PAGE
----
- ECTS: 6
- Course Language: English
- Requirements: EWF, Microeconomics II, B&F II
- Recommended Semester: 5th Semester
- Core Elective Area: ECON2 (Microeconomics), BF1
- Topics of Interest: Financial Economics, Behavioral Economics
- Level of Effort per ECTS (appropriate, high, very high): high to very high, depending on your R programming skills.
The subject looks at standard models of finance and its flaws on the empirical level. It tries to explain flaws such as mispricings or sub-optimal investments on the financial markets through biases and behavioral economic models. The illustration of common investor mistakes and biases can be very helpful and interesting also for normal students who are thinking about investing in the financial market. All models are being illustrated on a mathematical level, so expect a good amount of derivation. Problem Sets are due almost every week, where you mainly replicate models discussed in the lecture with R. Some of them are graded, but all of them should be handed in. The TA Sessions give the solutions and answers to questions.
Challenges / Good to know:
The coding aspect of the problem sets is considered to be more difficult than other econ modules. A lot of the coding has to be learned by yourself with little support. A high motivation or a good study group is required.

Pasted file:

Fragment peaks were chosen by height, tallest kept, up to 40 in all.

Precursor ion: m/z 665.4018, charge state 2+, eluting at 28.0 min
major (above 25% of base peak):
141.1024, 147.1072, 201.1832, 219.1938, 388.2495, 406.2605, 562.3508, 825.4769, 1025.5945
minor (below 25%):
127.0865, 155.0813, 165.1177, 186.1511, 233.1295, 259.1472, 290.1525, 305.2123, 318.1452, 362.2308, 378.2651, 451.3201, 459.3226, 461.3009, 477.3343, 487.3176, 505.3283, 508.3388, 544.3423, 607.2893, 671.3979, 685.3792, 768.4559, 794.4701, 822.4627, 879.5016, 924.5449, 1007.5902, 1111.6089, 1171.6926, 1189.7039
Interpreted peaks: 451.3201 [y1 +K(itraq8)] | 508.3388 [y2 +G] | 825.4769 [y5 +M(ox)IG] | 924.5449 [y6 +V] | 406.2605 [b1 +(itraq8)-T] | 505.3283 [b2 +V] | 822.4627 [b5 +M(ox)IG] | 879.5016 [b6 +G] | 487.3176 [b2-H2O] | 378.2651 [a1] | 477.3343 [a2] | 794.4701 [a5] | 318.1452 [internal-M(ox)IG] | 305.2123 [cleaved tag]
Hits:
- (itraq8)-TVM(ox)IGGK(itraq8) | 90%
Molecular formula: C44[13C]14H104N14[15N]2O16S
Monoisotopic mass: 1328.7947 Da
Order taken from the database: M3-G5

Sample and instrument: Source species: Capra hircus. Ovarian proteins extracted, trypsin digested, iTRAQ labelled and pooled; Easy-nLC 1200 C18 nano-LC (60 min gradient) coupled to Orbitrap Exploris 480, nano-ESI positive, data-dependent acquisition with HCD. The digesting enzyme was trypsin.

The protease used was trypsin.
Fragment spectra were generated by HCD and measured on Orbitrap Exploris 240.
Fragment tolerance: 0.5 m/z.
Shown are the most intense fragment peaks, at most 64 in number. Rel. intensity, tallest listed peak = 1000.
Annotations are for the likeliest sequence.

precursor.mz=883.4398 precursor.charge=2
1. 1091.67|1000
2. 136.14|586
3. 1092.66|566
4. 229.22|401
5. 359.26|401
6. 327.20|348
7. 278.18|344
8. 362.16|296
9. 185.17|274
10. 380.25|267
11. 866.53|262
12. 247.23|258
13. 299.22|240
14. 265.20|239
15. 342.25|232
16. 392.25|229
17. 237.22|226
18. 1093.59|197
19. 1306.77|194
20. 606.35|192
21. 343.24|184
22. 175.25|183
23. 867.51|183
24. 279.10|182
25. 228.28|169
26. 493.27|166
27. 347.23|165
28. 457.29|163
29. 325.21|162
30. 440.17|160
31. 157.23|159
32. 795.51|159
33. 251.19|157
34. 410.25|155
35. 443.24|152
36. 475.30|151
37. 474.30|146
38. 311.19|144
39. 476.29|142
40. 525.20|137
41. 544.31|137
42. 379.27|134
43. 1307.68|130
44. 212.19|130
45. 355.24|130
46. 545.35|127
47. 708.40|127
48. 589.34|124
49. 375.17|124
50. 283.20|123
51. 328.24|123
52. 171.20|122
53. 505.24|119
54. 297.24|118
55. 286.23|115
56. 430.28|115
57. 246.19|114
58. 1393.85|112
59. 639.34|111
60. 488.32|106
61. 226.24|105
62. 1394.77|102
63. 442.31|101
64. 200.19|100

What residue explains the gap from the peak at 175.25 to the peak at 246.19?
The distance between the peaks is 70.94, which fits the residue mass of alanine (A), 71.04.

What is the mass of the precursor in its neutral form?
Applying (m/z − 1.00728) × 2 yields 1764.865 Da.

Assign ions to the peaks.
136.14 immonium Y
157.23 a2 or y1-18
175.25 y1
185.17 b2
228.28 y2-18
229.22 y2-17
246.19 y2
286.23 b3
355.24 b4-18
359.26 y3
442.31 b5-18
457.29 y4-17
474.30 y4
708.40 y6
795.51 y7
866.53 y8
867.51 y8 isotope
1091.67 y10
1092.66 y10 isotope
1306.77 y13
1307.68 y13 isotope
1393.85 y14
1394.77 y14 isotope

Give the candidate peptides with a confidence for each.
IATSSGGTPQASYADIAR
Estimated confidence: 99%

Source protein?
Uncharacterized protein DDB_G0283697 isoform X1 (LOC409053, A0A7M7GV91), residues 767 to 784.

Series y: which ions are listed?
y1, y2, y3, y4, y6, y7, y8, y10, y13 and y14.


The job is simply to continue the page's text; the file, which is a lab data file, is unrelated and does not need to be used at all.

Pro / Contra
Lecture (Content, Structure, Learning Material):
- Content of the lecture is very interesting
- Studies teach practical relevance
- Heavy in R
Exercise (Relevance to the Lecture / Exam):
- Lecture and exercise complement each other well
- Exercises are time intensive
Effort for the exam / Tips
Effort per ECTS:
Appropriate, exam was fair compared to the lecture material.
Weighting of the Exercises:
Problem sets account for 30% of the final grade.
- Lecture slides
Learning Strategy (Time Management):
Solving the exercises in groups can be useful, in order to help each other understand the material better.
Placement in Curriculum
Which subjects build on this course:
Behavioral Economics, Behavioral Personnel Economics, Behavioral Macroeconomics